October 4, 2022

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Fantastic Four series became a space for fearless experimentation

4 min read
Ben Saunders, who directs a minor in Comics and Cartoon Studies, told listeners at the Eugene Library that Jack Kirby and Stan Lee used the Fantastic Four series as 'a space for fearless experimentation and invention.'

DJ Suss D: Professor Ben Saunders is an academic expert on Comics and Cartoon Studies, Pop Culture, and English Literature at the University of Oregon. He co-founded and directs a minor in Comics and Cartoon Studies, the first of its kind in the country. He spoke recently at the Eugene Library. The superhero had a peak during World War II, but readers turned to pulp fiction with a change in American values.

[00:00:26] Ben Saunders: Now probably no single factor can explain this shift in popular taste, but clearly times had changed since the late ‘30s and early ‘40s. Against the background of the inconclusive war in Korea, and the vicious theater of McCarthyism, the ugly response to the first stirrings of the civil rights movement in Montgomery, Alabama.

[00:00:52] Against that background—this is the sort of thing that is now happening in the United States— the dominant superhero fantasy of the 1940s must have only seen naive, with its implicit presumption of American moral superiority and the comfortingly simplistic notion that no problem is too complicated to be solved by a punch in the face.

[00:01:17] DJ Suss D: With the increase in the popularity of science fiction, Stan Lee with Jack Kirby used the Fantastic Four series to launch the Marvel Universe.

[00:01:28] Ben Saunders: Within 18 months of its release in August 1961, the Fantastic Four had become the central text within a fast-growing and increasingly complex system of interlocking comic book narratives, and over the next decade, the Fantastic Four would serve as Kirby and Lee’s primary laboratory, a space for fearless experimentation and invention.

[00:01:52] The list of enduring characters who first appeared in the pages of the Fantastic Four during this period—it includes such characters as the Black Panther who appeared for the first time in 1966, a politically relevant date in the pages of the Fantastic Four. The Silver Surfer also makes his first appearance just a couple of months later in the Fantastic Four.

[00:02:14] And the entire cast of The Inhumans—many recurring villains in the Marvel franchise introduced in the FF during this period, including Dr. Doom, Ronan The Accuser, and Annihilus, amongst many others; entire alien races, such as the Skrulls and the Kree. And locations! This is the first rendering of Wakanda, the home nation of the Black Panther from those pages of the Fantastic Four. Or Attilan, which is the hidden land of the Inhumans. Or the Negative Zone.

[00:02:49] As you can see, at this point Kirby is experimenting with collage. The FF also didn’t look like any other book on the stands. You know, if you were a kid picking this stuff up in the mid-1960s, when Kirby is really cutting loose, it really doesn’t look like anything else that you can buy.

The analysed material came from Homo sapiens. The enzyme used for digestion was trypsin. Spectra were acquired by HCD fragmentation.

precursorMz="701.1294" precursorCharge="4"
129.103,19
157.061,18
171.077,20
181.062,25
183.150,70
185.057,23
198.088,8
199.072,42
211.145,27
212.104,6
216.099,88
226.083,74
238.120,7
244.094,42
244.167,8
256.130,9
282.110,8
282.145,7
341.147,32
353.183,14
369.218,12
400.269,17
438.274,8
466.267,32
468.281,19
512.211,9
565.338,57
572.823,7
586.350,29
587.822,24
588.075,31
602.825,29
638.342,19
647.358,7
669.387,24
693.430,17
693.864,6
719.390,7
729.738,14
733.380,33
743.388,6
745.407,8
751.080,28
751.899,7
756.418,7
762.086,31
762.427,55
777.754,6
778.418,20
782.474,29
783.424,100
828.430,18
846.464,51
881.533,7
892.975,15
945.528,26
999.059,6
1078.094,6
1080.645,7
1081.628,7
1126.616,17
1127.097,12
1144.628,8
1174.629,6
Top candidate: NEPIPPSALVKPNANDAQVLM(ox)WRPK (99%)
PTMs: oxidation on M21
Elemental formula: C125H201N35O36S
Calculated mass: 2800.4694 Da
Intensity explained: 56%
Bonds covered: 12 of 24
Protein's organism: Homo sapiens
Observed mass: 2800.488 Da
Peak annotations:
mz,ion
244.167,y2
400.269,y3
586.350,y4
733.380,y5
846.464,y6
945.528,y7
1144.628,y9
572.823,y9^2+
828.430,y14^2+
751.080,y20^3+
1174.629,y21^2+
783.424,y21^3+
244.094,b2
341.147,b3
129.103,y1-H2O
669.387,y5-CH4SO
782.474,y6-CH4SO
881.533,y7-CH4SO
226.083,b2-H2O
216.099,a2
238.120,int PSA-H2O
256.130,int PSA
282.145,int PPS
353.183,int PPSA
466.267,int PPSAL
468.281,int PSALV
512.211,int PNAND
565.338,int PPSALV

[00:03:07] DJ Suss D: Although Stan Lee didn’t invent Spider-Man, his creative process is legendary.

[00:03:13] Ben Saunders: He’s basically running with the idea of spider powers, which is, you know, that’s what’s left at this point. Lee tosses out the idea of the ring, replaces it with a radioactive spider bite, and then came up with a very differently-themed origin story in which a loner teenager gets super powers, but fails to use them wisely.

[00:03:32] And then he turns this new idea over to Steve Ditko and he left the rest to his artists. Ditko then broke down and pasted out a concept, over 11 pages, adding numerous details along the way, the costume and the character design, obviously, but also concepts such as the web shooters and the look and personalities of the supporting cast.

[00:03:56] All of that would’ve been done by Ditko. And the pages then would’ve gone back to Stan and this time Stan was delighted and he added his inimitable dialogue to Ditko’s images to accentuate the emotional beats and chose to end the story with a ringing phrase that has rightly become Stan Lee’s most famous contribution to world literature: ‘…[I]n this world, with great power must also come great responsibility.’

[00:04:23] So this tangled history with contributions from (Jack) Kirby and Simon (Williams), not to mention Jack Oleck and C.C. Beck, and the role played by the largely forgotten Silver Spider and The Fly is not very widely known, but as Stan Lee’s much more media-friendly account of the origins of Marvel Comics is much more widely circulated, and after Ditko left the Spiderman comic, Stan would come to be seen by the world at large as ‘The Creator!’ of Spiderman.

[00:04:57] DJ Suss D: For KEPW Weekly News,  I’m DJ Suss D.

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